March 1, 2019
OUR OBSESSION WITH personal technology and constantly being switched on has filtered into the health and fitness industry in recent times, from GPS watches to step-counting apps.
For some of us, the advance of technology has helped us in our fitness goals as different resources allow us to track and monitor our progress, while for some it can be an unwelcome distraction.
It is something I am always asked when working with new clients, so in this week’s column, I’m going to investigate whether it’s really necessary to invest in a fitness watch or similar gadgets — and, if so, what are the benefits?
A quote I use regularly is ‘if you are not assessing then you are really only guessing’ and tracking devices and apps can certainly help in this regard, while others can be a complete waste of time and money.
The 10,000 step feature
The recommended number of steps we should all be hitting on a daily basis is 10,000 and this is one of the basics to work on before you start to narrow your focus with training devices.
For the Monday to Friday busy office worker this number might seem like a challenge but by using your smartphone’s health app, you can monitor your progress become more conscious of your daily average and whether you need to make a concerted effort to improve your activity levels.
And the best part is you don’t have to slash out on the latest fitness watch to do so, as there are a number of free apps available to do the job.
Having said that, remember the goal is just to move a little more and enjoy getting outside, rather than spending most of your day with your head stuck in your phone monitoring how many steps you’re taking.
Switch off, get outside and clear the head.
The rapid change in technology, in just one sector like the fitness industry, is incredible as new and improved versions of gadgets and devices are released at regular intervals.
If you’re in the market for a fitness watch, the choice is now endless between different brands, specs and colours and many people can get bogged down by what looks the best rather than finding a device to suit your needs.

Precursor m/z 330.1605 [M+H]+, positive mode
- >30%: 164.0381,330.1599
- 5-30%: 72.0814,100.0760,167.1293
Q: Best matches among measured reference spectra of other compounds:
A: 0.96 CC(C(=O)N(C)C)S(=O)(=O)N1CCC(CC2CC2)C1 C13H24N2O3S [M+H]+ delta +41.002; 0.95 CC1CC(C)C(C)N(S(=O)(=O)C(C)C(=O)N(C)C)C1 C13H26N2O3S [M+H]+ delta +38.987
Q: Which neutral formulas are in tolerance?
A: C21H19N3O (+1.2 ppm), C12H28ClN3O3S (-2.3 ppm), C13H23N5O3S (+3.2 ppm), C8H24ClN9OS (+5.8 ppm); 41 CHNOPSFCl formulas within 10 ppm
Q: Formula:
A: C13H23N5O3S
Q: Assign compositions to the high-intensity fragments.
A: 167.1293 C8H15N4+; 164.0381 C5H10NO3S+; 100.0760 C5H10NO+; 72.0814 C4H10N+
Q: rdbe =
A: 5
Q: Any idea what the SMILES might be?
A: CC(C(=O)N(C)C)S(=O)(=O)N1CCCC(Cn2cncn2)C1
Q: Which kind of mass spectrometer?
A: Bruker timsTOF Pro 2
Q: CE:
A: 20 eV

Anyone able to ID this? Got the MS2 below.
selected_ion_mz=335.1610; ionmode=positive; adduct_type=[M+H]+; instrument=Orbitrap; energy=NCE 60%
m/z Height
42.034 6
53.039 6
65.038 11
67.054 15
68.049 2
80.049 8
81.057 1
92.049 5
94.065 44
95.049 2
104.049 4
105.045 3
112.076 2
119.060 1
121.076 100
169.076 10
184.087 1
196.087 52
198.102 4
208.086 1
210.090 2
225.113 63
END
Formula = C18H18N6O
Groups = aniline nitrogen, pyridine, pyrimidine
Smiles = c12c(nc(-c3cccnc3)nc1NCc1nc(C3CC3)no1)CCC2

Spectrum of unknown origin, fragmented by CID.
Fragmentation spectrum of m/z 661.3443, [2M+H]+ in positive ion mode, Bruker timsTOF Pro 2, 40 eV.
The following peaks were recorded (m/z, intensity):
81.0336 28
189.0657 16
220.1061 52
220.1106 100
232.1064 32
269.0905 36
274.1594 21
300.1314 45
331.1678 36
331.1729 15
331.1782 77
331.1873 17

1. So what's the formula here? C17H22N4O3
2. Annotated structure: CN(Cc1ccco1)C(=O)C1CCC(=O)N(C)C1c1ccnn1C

My advice here is to commit to yourself first and prove that you can be a little more active on your own accord first before going down the route of making a big purchase and once you have stuck with it and want to get a little more specific, then perhaps make the investment.
Rather than your phone telling you to take 10,000 steps, watches like the Garmin Insights feature will nudge you if it senses you’re moving less than you usually do on a given day of the week.
Fitbit watches allows users to set and track personalised goals related to things like weight and cardiovascular fitness.
Overall, a fitness watch is great for logging and keeping track of your training and recovery data. It can pick up holes in your training like disturbed sleep to even positives in your training like an improved running time.
Whether you’re training for a specific race or just looking to be more active in general, a fitness watch can help you closely monitor your activity and training.
My top brands to consider are Garmin and Polar or Fitbit.
Monitoring your heart-rate has always been important for athletes but only in recent years has it become normal for amateur athletes to do the same.
With the influx of new technology, it really is quite easy to monitor your heart-rate during a session using your watch or device.
One of my favourites is the Polar heart-rate strap that connects up to your watch and most cardiovascular equipment.
For a lot of us, it seems that the higher we can get the heart-rate the better the workout. Yes, in the odd workout this can be useful but in my opinion, the smarter approach is actually trying to find the right heart zone you need to stay in and monitoring that.
For a lot of my weight loss clients, we use a simple heart-rate monitor to actually control their intensity giving them the right stimulus they need for that particular day –remember the higher the intensity is not always the right answer.
It can be a little tricky to understand what zone you need to be targeting for your particular goal so my best tip is to seek some advice from a trainer who knows what is the best approach for you.
Apps to track nutrition
It’s not just your activity and workouts that can be logged and monitored.
There are endless options nowadays to keep tabs on your nutrition and this is incredibly important if you are to hit your goals.
At the end of the day, calories matter and the right amount of macro-nutrients should be monitored to get a guideline of what you’re putting into your body.
A common mistake I see with clients is them playing the guessing game with food and often that leads to no progress or disappointment at the end of their programme.
The best advice for total beginners is to hone in on the basics first and get them right before starting to look a little further into apps to monitor your nutrition requirements.
Simply, drink enough water, quit the junk food and have a balanced 80/20 realistic approach with your nutritional lifestyle. Once you have nailed the basics, then you might find an app like MyFitnessPal more useful.
You can also see some of his previous articles here